Ever seen the iridescent blue-violet tones of a blossoming Forked Bluecurl in the grass or a little white Bog Button in the marshes? What about the starry shape of a Florida Paintbrush – a striking flower with a star shaped opening and long protruding stigmas – which attracts tiny pollinators?
The UCF Arboretum, a place where trees, shrubs and herbaceous plants are cultivated for scientific and educational purposes, is home to these plant species and many more.
Digital media assistant professor Maria Harrington, Ph.D., has created a virtual experience which allows users to hike through the arboretum and learn about its flora without having to leave the house.
The Virtual UCF Arboretum allows users to virtually hike through UCF’s real arboretum, which is located on UCF’s main campus. The arboretum contains more than 600 species of plants, including more than 100 bromeliads, in this unspoiled Florida habitat.
Thanks to the incredible work Harrington has done, Forked Bluecurls, Bog Buttons, Florida Paintbrushes and many other types of flora are available to experience year-round through highly realistic 3-D models.
Epic Games, the company responsible for the online video game Fortnite, has awarded Harrington a $25,000 grant to help with the Virtual UCF Arboretum.
Harrington initially began her project in 2016 with a website virtual field trip guide, which resulted in the VR 1.0 version, The Virtual UCF Arboretum. It is available for download onto any VR ready PC, where people can experience the 100 hectare (247 acres) virtual model for themselves.
The grant will upgrade the 1.0 version to the 2.0 version.
“The Virtual UCF Arboretum version 2.0 project scope funded by this grant will upgrade the 2018 Central Florida 3-D plant models to current augmented reality (AR) and virtual reality (VR) technical specifications, making use of the procedural modeling capabilities of the newer technologies,” Harrington said. “Additionally, new partnerships with botanical gardens and university related arboretums in the American Southwest and Pacific Northwest will be explored so to extend the plant atlas to a nationwide sample. Such a wide sample of North American plants is needed for future projects planned.”
Harrington is an assistant professor of digital media at the Nicholson School of Communication & Media and director for The Harrington Lab. Her main medium is immersive environments, specifically augmented reality (AR) and virtual reality (VR). She studied economics and art at Carnegie Mellon University, and received her doctorate in information science from the University of Pittsburgh in 2008.
Previously, Harrington created the AR Perpetual Garden App, which generates an AR environment that allows visitors to produce virtual gardens. She’s earned multiple awards and fellowships and is a research associate with the Carnegie Museum of Natural History, Powdermill Nature Reserve.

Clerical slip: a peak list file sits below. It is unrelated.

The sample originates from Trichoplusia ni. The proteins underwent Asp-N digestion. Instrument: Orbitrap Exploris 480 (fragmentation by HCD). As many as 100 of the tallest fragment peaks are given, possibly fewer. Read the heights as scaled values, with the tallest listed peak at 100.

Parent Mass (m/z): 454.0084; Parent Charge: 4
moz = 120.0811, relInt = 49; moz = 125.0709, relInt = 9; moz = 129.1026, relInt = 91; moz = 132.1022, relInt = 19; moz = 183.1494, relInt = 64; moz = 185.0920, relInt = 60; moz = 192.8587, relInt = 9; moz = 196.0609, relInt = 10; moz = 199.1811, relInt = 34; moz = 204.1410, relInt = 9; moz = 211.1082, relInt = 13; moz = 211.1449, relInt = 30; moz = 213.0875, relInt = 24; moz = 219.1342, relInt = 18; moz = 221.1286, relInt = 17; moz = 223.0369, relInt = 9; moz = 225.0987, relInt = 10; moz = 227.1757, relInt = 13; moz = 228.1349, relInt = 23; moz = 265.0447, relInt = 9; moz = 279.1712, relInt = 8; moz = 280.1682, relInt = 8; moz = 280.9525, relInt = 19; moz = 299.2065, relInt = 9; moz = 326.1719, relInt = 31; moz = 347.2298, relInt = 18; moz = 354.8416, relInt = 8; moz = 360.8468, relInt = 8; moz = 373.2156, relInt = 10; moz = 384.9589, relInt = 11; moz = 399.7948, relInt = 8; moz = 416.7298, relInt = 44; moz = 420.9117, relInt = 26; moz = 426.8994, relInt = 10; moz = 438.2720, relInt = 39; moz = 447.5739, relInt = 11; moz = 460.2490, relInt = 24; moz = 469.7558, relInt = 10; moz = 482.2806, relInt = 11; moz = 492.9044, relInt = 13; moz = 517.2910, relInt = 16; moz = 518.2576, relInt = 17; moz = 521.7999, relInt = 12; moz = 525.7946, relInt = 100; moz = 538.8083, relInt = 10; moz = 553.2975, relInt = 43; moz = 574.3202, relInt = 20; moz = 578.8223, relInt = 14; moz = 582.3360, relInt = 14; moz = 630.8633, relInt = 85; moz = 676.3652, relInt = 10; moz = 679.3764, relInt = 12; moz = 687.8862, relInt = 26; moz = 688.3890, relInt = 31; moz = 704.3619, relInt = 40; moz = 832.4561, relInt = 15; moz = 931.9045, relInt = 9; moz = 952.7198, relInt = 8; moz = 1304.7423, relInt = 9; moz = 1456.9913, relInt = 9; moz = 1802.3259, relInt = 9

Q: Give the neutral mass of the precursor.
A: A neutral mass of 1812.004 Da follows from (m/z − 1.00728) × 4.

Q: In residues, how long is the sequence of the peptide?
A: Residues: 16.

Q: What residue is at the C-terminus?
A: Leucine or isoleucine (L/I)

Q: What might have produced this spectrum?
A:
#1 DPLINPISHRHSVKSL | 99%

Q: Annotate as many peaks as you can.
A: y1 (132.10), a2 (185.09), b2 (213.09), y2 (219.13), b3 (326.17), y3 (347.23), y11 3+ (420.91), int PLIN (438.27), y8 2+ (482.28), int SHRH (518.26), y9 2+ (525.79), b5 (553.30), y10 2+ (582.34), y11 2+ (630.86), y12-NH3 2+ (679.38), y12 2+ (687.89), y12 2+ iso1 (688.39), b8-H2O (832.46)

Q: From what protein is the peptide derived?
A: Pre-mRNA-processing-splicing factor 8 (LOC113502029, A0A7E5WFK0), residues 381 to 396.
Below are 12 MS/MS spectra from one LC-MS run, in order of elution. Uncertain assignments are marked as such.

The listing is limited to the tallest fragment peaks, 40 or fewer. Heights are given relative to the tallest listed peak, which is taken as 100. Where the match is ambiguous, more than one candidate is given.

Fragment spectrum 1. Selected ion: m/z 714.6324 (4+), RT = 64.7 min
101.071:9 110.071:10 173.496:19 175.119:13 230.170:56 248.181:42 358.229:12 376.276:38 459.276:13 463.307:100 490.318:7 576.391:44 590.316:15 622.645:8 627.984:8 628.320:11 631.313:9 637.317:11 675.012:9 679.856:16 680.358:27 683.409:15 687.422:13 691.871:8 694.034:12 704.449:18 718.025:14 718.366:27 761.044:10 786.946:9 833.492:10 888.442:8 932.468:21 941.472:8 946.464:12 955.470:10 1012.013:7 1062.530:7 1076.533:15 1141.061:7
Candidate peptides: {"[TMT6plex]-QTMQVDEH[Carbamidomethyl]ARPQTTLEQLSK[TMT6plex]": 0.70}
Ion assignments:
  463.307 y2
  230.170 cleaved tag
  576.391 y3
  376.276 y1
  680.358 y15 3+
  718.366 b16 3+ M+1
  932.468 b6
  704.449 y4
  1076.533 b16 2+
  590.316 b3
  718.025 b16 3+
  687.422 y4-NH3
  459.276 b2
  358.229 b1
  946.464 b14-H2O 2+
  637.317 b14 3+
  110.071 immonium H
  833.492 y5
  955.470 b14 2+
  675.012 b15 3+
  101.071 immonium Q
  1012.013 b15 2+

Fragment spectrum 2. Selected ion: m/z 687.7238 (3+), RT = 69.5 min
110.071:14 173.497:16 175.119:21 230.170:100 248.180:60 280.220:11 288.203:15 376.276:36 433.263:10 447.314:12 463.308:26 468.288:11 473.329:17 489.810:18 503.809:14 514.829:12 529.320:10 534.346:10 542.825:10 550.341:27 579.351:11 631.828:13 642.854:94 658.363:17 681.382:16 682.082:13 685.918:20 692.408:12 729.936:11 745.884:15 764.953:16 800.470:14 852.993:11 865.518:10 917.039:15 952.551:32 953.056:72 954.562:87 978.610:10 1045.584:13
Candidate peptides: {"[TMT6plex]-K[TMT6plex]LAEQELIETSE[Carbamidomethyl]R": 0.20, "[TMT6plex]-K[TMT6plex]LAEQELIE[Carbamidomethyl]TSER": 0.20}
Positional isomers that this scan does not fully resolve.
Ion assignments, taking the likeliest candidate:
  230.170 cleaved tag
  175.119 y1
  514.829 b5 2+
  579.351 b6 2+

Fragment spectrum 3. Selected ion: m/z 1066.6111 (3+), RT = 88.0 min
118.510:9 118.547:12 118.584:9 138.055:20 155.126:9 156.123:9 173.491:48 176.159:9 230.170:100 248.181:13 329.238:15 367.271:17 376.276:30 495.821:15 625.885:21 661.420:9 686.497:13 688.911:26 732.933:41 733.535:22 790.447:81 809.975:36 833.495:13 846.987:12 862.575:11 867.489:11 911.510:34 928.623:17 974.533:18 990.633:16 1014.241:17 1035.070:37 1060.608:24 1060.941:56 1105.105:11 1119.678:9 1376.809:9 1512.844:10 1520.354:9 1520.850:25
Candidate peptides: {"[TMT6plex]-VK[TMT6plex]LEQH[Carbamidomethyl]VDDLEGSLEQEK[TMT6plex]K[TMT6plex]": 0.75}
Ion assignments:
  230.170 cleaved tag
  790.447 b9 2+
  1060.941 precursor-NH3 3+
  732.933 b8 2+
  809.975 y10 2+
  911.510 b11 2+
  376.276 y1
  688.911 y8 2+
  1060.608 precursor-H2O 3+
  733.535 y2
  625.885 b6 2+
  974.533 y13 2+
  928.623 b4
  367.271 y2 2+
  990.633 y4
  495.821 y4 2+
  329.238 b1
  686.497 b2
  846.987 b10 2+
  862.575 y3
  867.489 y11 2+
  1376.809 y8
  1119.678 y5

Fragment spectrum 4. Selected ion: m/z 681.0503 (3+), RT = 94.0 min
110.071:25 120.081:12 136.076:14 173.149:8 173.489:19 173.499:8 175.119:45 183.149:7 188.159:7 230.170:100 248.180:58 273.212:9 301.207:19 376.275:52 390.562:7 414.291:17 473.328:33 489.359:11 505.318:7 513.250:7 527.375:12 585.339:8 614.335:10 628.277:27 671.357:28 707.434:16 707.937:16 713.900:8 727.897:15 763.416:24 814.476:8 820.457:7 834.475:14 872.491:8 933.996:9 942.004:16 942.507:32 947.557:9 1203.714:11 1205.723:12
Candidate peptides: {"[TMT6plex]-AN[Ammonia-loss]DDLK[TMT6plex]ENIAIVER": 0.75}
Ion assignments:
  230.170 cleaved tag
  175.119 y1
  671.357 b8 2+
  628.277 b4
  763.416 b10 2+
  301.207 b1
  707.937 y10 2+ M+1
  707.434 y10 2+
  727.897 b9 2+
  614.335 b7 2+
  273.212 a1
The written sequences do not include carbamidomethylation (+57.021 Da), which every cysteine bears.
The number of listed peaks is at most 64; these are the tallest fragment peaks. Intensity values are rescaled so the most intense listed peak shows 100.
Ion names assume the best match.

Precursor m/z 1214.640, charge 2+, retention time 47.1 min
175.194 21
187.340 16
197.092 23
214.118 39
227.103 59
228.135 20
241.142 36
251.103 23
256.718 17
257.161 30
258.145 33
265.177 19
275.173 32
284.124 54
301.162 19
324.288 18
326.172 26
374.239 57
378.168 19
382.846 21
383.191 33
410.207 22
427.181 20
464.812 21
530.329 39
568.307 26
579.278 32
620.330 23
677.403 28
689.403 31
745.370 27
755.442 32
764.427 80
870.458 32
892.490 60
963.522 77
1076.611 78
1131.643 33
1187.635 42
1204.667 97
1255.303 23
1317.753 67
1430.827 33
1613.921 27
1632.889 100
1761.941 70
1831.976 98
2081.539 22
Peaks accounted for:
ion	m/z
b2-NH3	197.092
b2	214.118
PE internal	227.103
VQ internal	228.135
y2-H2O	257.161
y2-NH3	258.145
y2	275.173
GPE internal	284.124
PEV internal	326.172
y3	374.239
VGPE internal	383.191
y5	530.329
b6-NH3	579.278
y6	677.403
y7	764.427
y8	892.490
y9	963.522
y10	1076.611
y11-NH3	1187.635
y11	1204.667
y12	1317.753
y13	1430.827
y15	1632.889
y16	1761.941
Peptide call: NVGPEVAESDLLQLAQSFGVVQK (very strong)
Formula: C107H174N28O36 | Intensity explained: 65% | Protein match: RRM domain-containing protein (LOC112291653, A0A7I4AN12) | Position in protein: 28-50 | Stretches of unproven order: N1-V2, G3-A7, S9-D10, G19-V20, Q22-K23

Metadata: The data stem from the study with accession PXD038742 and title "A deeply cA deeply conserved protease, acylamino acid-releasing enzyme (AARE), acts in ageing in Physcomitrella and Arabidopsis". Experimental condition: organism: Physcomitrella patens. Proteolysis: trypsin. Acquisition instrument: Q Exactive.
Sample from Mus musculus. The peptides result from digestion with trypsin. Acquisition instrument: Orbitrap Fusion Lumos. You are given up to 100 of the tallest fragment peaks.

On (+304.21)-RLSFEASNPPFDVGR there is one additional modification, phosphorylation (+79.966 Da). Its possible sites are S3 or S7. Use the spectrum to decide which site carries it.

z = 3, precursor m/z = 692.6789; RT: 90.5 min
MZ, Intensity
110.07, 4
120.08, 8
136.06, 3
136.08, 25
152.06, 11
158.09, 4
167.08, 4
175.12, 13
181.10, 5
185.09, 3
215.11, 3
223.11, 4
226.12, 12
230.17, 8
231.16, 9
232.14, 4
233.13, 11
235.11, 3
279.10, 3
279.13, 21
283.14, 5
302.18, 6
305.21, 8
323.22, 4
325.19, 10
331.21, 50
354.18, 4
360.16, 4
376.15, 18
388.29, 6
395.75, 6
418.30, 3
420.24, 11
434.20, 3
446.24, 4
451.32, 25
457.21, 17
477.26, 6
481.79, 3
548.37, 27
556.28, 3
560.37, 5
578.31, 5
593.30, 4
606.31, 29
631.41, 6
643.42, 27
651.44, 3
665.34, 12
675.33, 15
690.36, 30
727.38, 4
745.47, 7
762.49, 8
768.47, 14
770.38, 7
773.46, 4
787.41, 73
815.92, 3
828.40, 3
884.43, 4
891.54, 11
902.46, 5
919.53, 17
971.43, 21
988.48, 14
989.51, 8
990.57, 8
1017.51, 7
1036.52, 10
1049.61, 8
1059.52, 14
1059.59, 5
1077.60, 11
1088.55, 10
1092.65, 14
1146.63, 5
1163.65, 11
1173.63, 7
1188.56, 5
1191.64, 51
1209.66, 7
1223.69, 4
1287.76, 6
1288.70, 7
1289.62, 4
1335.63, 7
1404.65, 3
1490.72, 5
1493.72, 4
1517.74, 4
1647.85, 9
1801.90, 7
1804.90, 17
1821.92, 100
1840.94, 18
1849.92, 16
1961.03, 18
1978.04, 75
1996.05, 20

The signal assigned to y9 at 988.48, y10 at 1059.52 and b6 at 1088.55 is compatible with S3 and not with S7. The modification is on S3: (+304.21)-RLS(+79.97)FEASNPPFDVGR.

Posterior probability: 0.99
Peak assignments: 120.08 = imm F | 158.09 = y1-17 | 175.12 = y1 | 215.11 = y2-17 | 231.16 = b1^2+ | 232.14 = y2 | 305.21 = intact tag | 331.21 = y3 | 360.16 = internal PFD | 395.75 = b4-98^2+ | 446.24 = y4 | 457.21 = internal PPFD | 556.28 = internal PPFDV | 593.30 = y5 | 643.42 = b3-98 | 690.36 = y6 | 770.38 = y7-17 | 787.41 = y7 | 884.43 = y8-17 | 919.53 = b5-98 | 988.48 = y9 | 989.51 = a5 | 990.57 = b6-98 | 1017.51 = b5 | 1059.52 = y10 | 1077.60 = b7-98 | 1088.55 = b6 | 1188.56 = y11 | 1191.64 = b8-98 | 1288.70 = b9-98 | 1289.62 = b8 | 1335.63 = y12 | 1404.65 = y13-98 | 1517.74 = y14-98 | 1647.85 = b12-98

The research that she does covers the development of digital media artifacts from human-computer interaction, user centered design and data visualization perspectives. The grant will allow Harrington’s collaborative work to continue.
“The Epic grant will make it possible for continued interdisciplinary collaboration with the real UCF Arboretum and my partners there,” Harrington said. “Dr. Patrick Bohlen and his team of biologists, with their deep knowledge in botany, are critically important to ensure the accuracy of the information fidelity expressed in the final digital media products.
The online arboretum provides stunning images that look real because they are a true-to-life rendering of UCF’s wildlands that users can freely navigate through virtual reality or a computer. Drone mapping and photographs were used to help create 3-D models of high botanical accuracy.
The Virtual UCF Arboretum is the first of its kind to visualize GIS data of native plants and flowers, in 100 hectare (247 acres) of Central Florida terrain, and one that achieves high information accuracy, with photorealistic perceptual parity to match the real environment.
“Not only are [these immersive models] photorealistic and beautiful, but what you see is information that represents the data – truth – and not creative fantasy,” Harrington said. “Much like botanical illustrations of the past, they are a form of scientific communication, ideal for constructing museum exhibits and in support of educational and informal learning activities desired by the public, especially now during COVID-19.”
Harrington was also awarded a grant from the UCF/Office of Research & Commercialization, VPR Advancement of Early Career Researchers (AECR), and is engaged in interdisciplinary research with the Department of Psychology investigating immersive multimodal applications of The Virtual UCF Arboretum with a treadmill.
The augmented reality work of Harrington has been featured in New York Times as well.
VR/AR tools are used to investigate human interaction of real-virtual environments and impacts on perception, learning, health and creativity. Virtual nature environments also hold potential in the treatment and care of medical patients.
Epic Games provided the money through its MegaGrants program, which seeks to encourage development of the unreal engine ecosystem (all the components that make virtual reality possibly online) or 3-D graphics community that makes games like Fortnite more realistic. According to Forbes, the gaming industry was worth $138.7 billion worldwide in 2019. Game-based learning is estimated to account for more than $2 billion in the United States alone.
Published June 1. Written by Iulia Popescu.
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